Since the results of the US election nearly a fortnight ago, there has been a lot of speculation about what a Trump presidency means for US financial regulation. Though there are still a lot of unknowns, we try our hand at answering some of the key questions.
Is Dodd Frank doomed?
Probably not. In the days following the election there was a lot of speculation that there is going to be a bonfire of regulation. However, it seems unlikely that Dodd Frank will be completely repealed. Trump’s transition team has tried to manage expectations by saying that dismantling Dodd-Frank will not be a top priority for the Trump administration.
Okay, but can we expect to see any changes to Dodd Frank?
Probably. Dodd-Frank is unpopular with the Republican party. Since the Republicans will now control the House, Senate, and Presidency, there is a good chance that some type of Dodd-Frank reform will be proposed. The best proxy for what reforms may be undertaken is US Congressmen Jeb Hensarling’s Financial CHOICE Act that was proposed last summer. Some of the key aspects of the CHOICE Act are:
- Repeal Title 2 of Dodd Frank , which gives financial regulators the authority to take over a failing financial firm and liquidate and create a new chapter of the bankruptcy code for large, complex financial institutions
- Curtail the FSOC’s (Financial Stability Oversight Council) power by eliminating its ability to designate non-Banks as Systemically Important Financial Institutions
- Repeal the Volcker rule, which restricts Bank Holding Companies from engaging in proprietary trading
However, it’s important to remember that any changes to Dodd-Frank will still need to go through the legislative process and will be subject to some level of negotiation and compromise.
Wait, repeal the Volcker rule? I thought Trump was in favor of reinstating Glass-Steagall?
Well, yes it’s probably best not to think too hard about this contradiction. Suffice to say, a revival of Glass-Steagall is unlikely.
So what does this mean for asset managers?
On the face of it, not too much. Dodd-Frank reform is primarily focused on the banking industry. However, curtailing FSOC’s power would remove the specter of asset managers or funds being labeled as SIFI’s (Systemically Important Financial Institutions). Though, truth be told, the FSOC had moved away from that approach recently.
Got it. What are the implications for the SEC?
The most immediate implication is that the SEC Chairperson, Mary Jo White, has announced that she will step down at the end of Obama’s administration.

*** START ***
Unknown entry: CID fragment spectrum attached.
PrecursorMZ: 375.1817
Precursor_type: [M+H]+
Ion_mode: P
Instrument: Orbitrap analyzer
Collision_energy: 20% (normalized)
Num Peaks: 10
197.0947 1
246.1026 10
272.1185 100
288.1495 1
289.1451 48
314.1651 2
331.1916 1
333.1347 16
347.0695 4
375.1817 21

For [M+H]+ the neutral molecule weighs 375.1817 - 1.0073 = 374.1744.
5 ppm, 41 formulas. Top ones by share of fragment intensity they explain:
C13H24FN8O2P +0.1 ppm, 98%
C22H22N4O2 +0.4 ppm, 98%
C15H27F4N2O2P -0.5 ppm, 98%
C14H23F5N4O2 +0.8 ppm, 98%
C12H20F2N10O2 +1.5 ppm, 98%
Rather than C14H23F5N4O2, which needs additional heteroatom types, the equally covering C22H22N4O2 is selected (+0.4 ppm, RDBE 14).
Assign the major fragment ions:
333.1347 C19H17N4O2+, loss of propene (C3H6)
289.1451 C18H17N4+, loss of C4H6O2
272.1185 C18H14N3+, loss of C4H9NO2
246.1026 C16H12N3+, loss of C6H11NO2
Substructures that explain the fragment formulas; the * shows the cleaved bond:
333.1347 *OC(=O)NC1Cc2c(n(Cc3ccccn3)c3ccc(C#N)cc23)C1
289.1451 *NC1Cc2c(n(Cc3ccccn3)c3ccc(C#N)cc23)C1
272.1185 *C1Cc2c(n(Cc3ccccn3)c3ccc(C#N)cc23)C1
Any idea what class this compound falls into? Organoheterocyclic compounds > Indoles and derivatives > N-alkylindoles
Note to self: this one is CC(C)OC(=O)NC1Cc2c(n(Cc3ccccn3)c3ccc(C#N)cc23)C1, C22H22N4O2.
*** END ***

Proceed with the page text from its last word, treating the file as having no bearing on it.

Whoa, that seems like a pretty big deal.
Not really. It’s customary for the head of the SEC to step down with the change of administration, especially when there’s a change in political party. What is a big deal is that White’s departure could leave the SEC with only two commissioners.
Go on …
The SEC is a nonpartisan commission that is led by five commissioners, one of whom is the chair. In order to finalize rules, there must be at least three commissioners in place. Currently there are two vacant seats. Unless these vacancies are filled before White’s departure, the SEC will be unable to progress on any new regulation.
Interesting. What do you mean by “nonpartisan commission”?
Basically, it means that no more than three commissioners may be from the same political party. The idea is that this helps safeguard the independence of the SEC. Not including White, there is currently one Democrat and one Republican SEC Commissioner. So, logic would hold, that the next appointment will be a Republican or, if Trump moves to fill all the vacancies, one Democrat and two Republicans.
Got it. So what could this mean for the SEC’s policy agenda?
Well, there are really two answers.
Short term there’s probably not too much of an impact. For example, the recently finalized mutual fund liquidity and reporting modernization rules are going to go ahead. There’s a mechanism of congressional review, which allows incoming presidents to reject any rules that are approved within 60 legislative days of the inauguration. However, neither of these rules were particularly controversial, so it seems unlikely that they will be slowed down.
Longer term, depending on who Trump appoints as chairperson, the focus of the SEC may change. For example: given the Republican rhetoric, it seems likely that the work on corporate disclosures around political donations and climate risk will be pushed even further on the back burner. Though, in all honesty, these weren’t exactly the top priority of the current SEC. Beyond that, we’ll have to wait and see.
What about the DoL Fiduciary Rule?
Here’s where it gets interesting. The implementation of the rule begins in April and expands the definition of “investment advice fiduciary” to all with financial professionals who work with retirement plans or provide retirement advice. The proposed rule has proved to be fairly controversial and Trump’s advisors have said that they want to repeal the rule.
However, this is not for certain. The rule starts coming into effect in April and firms have already started their implementation work. Furthermore, it’s politically tricky to repeal a rule that is painted as increasing investor protection.
Still, it could happen. It does not require Congressional action to kill the rule. The new Labor Secretary can simply propose a new set of rules that essentially repeal the original proposals.
So, you don’t think there will be a massive deregulation?
We’ll have a better idea in a couple months when the dust settles. Overall, it’s probably safe to say that those expecting a bonfire of regulation may want to bring a jacket along with them because they could be a bit chilly.